It's always satisfying when I bump into clients that have moved into their new homes and are happily settled. Last week, I crossed paths with a young family I recently helped purchase a contemporary "view" home in Montclair. We were all coincidentally dining at the recently opened Grill One here in the village (a good meal at a good value) and I used the opportunity to introduce my husband and younger son (which is a nice switch, as I typically get to know your families during our work together, but you rarely get to know mine - except in The Perspective of course)! Anne laughed when she met my husband and said, " Julie had to talk me down off the ledge a time or two. Buying a house was scarier than getting married. When we got married, we only had one paper to sign - the marriage license! With a house, you're really committed!" (So true! )
That's an accurate assessment. When my dad sold real estate - more than 40 years ago - the purchase offer was only one page and consisted of the price and the terms and the concept of "disclosure" was practically nonexistent. Real estate operated on the premise of "Buyer Beware." It was incumbent upon the buyer to inspect the home and do their "due diligence" before closing escrow.
It's a completely different world today. Not that buyers don't still need to perform their "due diligence" - they do! - but they will start off with much more knowledge than buyers of yesteryear.
For the uninitiated, here's a rundown of how it works . . . Once you identify a home you desire, I will request a copy of the Disclosure Package which should typically include several pages of "Seller Disclosures" (that's everything the seller knows to be a "material fact" about the house and its neighboring properties); a JCP Report (which outlines the topographical profile of a home and the breakdown of the property taxes); a Homeowners' Guide to Safety (a booklet on earthquake preparedness); Agency Disclosure (who represents whom); an East Bay Disclosure (a 10-page document describing every possible caveat), a Point of Ordinance Disclosure (legal requirements by certain municipalities before close of escrow) etc, etc. etc. (to quote Yule Brenner).
As is customary in the greater East Bay, the disclosure package should also include a Homeowner's Inspection, a Pest Inspection, a Sewer Lateral Inspection and in Piedmont; a permit history and sidewalk inspection, as required by the city. Should the reports call any single component of the house into question, you might expect to see an engineering report, a roof report, a soils report, an asbestos report or an electrical bid - as indicated. Finally, if you are pursuing a condominium purchase, the disclosures will also include HOA (Home Owner's Association) documents, CC&R's (Covenants, Codes and Restrictions) Condominium Bylaws, and meeting minutes for the last twelve months. Whew! It's a lot to digest (and you often have only a day or two to process the information before making an offer)!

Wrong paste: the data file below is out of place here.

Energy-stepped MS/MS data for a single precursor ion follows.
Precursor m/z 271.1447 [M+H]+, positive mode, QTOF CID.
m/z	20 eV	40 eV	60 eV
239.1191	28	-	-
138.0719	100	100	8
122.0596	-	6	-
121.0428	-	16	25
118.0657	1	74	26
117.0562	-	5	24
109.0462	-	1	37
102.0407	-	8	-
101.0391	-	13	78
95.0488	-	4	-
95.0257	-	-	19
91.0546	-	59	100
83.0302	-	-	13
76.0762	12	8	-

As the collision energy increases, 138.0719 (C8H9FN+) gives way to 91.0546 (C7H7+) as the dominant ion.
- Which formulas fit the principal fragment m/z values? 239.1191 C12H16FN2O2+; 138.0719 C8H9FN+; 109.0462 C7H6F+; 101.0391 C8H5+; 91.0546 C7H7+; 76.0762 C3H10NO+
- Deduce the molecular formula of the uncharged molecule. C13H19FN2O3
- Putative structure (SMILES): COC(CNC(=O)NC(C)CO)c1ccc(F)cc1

One recent condominium purchase entailed more than 800 pages of disclosures and looked like the white pages of the phone book (remember those?). It took several hours of careful scanning to get through it all (a highlighter works wonders) and still I asked the buyer to hire his own inspector before removing contingencies and moving forward.
No matter how thoroughly a property has been inspected, I believe that a well-educated buyer makes for a stronger buyer in the end. You need to know first-hand where the home's gas shutoff valve is, where the sewer clean out lies and where the electrical box is mounted. You need to know the condition of the roof, the foundation, the plumbing, the appliances and the electrical components. You need to know the age and the overall health of the building - all mysteries your inspector will clarify in full. You need to ask questions and thoroughly understand the components of any house on which you are in contract. Agents aren't trained inspectors - no matter how many homes we've seen or sold! Spending a few hundred (or even a few thousand) dollars on inspections may save you many times that amount down the road.
Once you find out that the mechanics of the house are in good shape and that the home is stable, you then have the opportunity to make an informed decision. To do so before gathering the pertinent information, makes no sense. So yes, I have talked a client or two (or three) off the ledge when I have sensed it was premature to pull the plug. However, I have also given buyers permission to walk away when inspections revealed bigger expenses than originally suggested. Either way, I am here to provide clarity and support your decision, once the facts are in view. When it comes to a house, I have enough broad experience to confidently give advice. When it comes to marriage, I have only my own limited experience on which to fall back upon (although I happily just celebrated twenty years with Cliff) which is to say I avoid giving advice on love and marriage - even when pressed. That's your business and while marriage only requires one document to execute a union, I know from many friends' experiences that divorce, sadly, requires much more.
Buying a house? Complicated? For sure. But it still has a happy ending! How can I help?
Julie Gardner, has been writing The Perspective for 12 years and has published more than 500 essays. She is also a frequent contributor to the Sound Off column in the Real Estate section of The San Francisco Chronicle.